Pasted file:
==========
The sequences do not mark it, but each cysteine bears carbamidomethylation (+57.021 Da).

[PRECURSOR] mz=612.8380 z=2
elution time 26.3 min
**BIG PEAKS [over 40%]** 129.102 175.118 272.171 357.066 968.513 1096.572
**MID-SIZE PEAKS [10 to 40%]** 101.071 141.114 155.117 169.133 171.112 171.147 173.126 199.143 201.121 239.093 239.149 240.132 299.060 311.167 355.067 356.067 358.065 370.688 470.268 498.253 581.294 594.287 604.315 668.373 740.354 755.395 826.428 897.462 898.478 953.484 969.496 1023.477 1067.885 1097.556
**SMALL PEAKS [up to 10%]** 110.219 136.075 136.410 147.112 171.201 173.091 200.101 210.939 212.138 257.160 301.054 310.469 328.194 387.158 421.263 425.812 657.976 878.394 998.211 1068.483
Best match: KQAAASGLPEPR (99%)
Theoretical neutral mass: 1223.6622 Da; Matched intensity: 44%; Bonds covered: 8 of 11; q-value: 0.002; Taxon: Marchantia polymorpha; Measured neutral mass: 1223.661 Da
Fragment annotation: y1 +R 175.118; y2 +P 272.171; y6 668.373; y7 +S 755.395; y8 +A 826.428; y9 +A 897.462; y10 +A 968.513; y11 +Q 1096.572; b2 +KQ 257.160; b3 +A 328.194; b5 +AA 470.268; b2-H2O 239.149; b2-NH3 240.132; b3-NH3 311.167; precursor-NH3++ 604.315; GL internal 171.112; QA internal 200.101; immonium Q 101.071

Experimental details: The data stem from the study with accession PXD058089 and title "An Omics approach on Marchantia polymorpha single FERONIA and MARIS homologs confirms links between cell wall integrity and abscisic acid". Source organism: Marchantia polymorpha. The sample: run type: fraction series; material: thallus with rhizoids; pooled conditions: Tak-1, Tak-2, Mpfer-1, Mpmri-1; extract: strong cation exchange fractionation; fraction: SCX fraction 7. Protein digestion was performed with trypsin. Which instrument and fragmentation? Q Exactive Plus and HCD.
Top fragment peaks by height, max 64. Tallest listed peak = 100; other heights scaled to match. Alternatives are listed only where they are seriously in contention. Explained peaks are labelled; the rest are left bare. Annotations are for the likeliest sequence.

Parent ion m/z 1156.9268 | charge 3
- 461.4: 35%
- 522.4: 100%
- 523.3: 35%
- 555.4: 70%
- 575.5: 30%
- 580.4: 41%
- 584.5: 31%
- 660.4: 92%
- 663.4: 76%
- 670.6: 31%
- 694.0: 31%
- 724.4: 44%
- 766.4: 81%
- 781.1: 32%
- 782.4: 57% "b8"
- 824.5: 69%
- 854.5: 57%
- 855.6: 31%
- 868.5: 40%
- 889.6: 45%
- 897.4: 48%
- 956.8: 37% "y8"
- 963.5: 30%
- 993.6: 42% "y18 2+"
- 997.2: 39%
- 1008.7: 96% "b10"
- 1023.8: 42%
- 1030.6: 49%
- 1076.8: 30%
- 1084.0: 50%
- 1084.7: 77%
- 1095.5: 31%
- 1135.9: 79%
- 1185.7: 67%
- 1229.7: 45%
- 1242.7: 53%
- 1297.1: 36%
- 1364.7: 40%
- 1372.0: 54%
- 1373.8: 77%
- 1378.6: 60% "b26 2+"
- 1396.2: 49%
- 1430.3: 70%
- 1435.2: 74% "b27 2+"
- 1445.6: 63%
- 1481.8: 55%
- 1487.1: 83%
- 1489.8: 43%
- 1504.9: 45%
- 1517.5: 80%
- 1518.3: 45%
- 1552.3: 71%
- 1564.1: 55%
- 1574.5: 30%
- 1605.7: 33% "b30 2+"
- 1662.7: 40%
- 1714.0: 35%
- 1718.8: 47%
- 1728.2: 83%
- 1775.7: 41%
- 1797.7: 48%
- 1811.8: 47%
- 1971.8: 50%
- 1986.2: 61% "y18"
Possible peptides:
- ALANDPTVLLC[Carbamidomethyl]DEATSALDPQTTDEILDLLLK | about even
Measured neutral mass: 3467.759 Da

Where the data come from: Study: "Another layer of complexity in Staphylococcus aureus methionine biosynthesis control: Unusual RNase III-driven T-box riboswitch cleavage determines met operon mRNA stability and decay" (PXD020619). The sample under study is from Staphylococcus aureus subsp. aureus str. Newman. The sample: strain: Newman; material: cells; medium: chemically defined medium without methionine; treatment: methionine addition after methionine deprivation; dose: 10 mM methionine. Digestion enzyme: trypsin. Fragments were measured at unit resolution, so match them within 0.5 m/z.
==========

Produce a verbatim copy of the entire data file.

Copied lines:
The sequences do not mark it, but each cysteine bears carbamidomethylation (+57.021 Da).

[PRECURSOR] mz=612.8380 z=2
elution time 26.3 min
**BIG PEAKS [over 40%]** 129.102 175.118 272.171 357.066 968.513 1096.572
**MID-SIZE PEAKS [10 to 40%]** 101.071 141.114 155.117 169.133 171.112 171.147 173.126 199.143 201.121 239.093 239.149 240.132 299.060 311.167 355.067 356.067 358.065 370.688 470.268 498.253 581.294 594.287 604.315 668.373 740.354 755.395 826.428 897.462 898.478 953.484 969.496 1023.477 1067.885 1097.556
**SMALL PEAKS [up to 10%]** 110.219 136.075 136.410 147.112 171.201 173.091 200.101 210.939 212.138 257.160 301.054 310.469 328.194 387.158 421.263 425.812 657.976 878.394 998.211 1068.483
Best match: KQAAASGLPEPR (99%)
Theoretical neutral mass: 1223.6622 Da; Matched intensity: 44%; Bonds covered: 8 of 11; q-value: 0.002; Taxon: Marchantia polymorpha; Measured neutral mass: 1223.661 Da
Fragment annotation: y1 +R 175.118; y2 +P 272.171; y6 668.373; y7 +S 755.395; y8 +A 826.428; y9 +A 897.462; y10 +A 968.513; y11 +Q 1096.572; b2 +KQ 257.160; b3 +A 328.194; b5 +AA 470.268; b2-H2O 239.149; b2-NH3 240.132; b3-NH3 311.167; precursor-NH3++ 604.315; GL internal 171.112; QA internal 200.101; immonium Q 101.071

Experimental details: The data stem from the study with accession PXD058089 and title "An Omics approach on Marchantia polymorpha single FERONIA and MARIS homologs confirms links between cell wall integrity and abscisic acid". Source organism: Marchantia polymorpha. The sample: run type: fraction series; material: thallus with rhizoids; pooled conditions: Tak-1, Tak-2, Mpfer-1, Mpmri-1; extract: strong cation exchange fractionation; fraction: SCX fraction 7. Protein digestion was performed with trypsin. Which instrument and fragmentation? Q Exactive Plus and HCD.
Top fragment peaks by height, max 64. Tallest listed peak = 100; other heights scaled to match. Alternatives are listed only where they are seriously in contention. Explained peaks are labelled; the rest are left bare. Annotations are for the likeliest sequence.

Parent ion m/z 1156.9268 | charge 3
- 461.4: 35%
- 522.4: 100%
- 523.3: 35%
- 555.4: 70%
- 575.5: 30%
- 580.4: 41%
- 584.5: 31%
- 660.4: 92%
- 663.4: 76%
- 670.6: 31%
- 694.0: 31%
- 724.4: 44%
- 766.4: 81%
- 781.1: 32%
- 782.4: 57% "b8"
- 824.5: 69%
- 854.5: 57%
- 855.6: 31%
- 868.5: 40%
- 889.6: 45%
- 897.4: 48%
- 956.8: 37% "y8"
- 963.5: 30%
- 993.6: 42% "y18 2+"
- 997.2: 39%
- 1008.7: 96% "b10"
- 1023.8: 42%
- 1030.6: 49%
- 1076.8: 30%
- 1084.0: 50%
- 1084.7: 77%
- 1095.5: 31%
- 1135.9: 79%
- 1185.7: 67%
- 1229.7: 45%
- 1242.7: 53%
- 1297.1: 36%
- 1364.7: 40%
- 1372.0: 54%
- 1373.8: 77%
- 1378.6: 60% "b26 2+"
- 1396.2: 49%
- 1430.3: 70%
- 1435.2: 74% "b27 2+"
- 1445.6: 63%
- 1481.8: 55%
- 1487.1: 83%
- 1489.8: 43%
- 1504.9: 45%
- 1517.5: 80%
- 1518.3: 45%
- 1552.3: 71%
- 1564.1: 55%
- 1574.5: 30%
- 1605.7: 33% "b30 2+"
- 1662.7: 40%
- 1714.0: 35%
- 1718.8: 47%
- 1728.2: 83%
- 1775.7: 41%
- 1797.7: 48%
- 1811.8: 47%
- 1971.8: 50%
- 1986.2: 61% "y18"
Possible peptides:
- ALANDPTVLLC[Carbamidomethyl]DEATSALDPQTTDEILDLLLK | about even
Measured neutral mass: 3467.759 Da

Where the data come from: Study: "Another layer of complexity in Staphylococcus aureus methionine biosynthesis control: Unusual RNase III-driven T-box riboswitch cleavage determines met operon mRNA stability and decay" (PXD020619). The sample under study is from Staphylococcus aureus subsp. aureus str. Newman. The sample: strain: Newman; material: cells; medium: chemically defined medium without methionine; treatment: methionine addition after methionine deprivation; dose: 10 mM methionine. Digestion enzyme: trypsin. Fragments were measured at unit resolution, so match them within 0.5 m/z.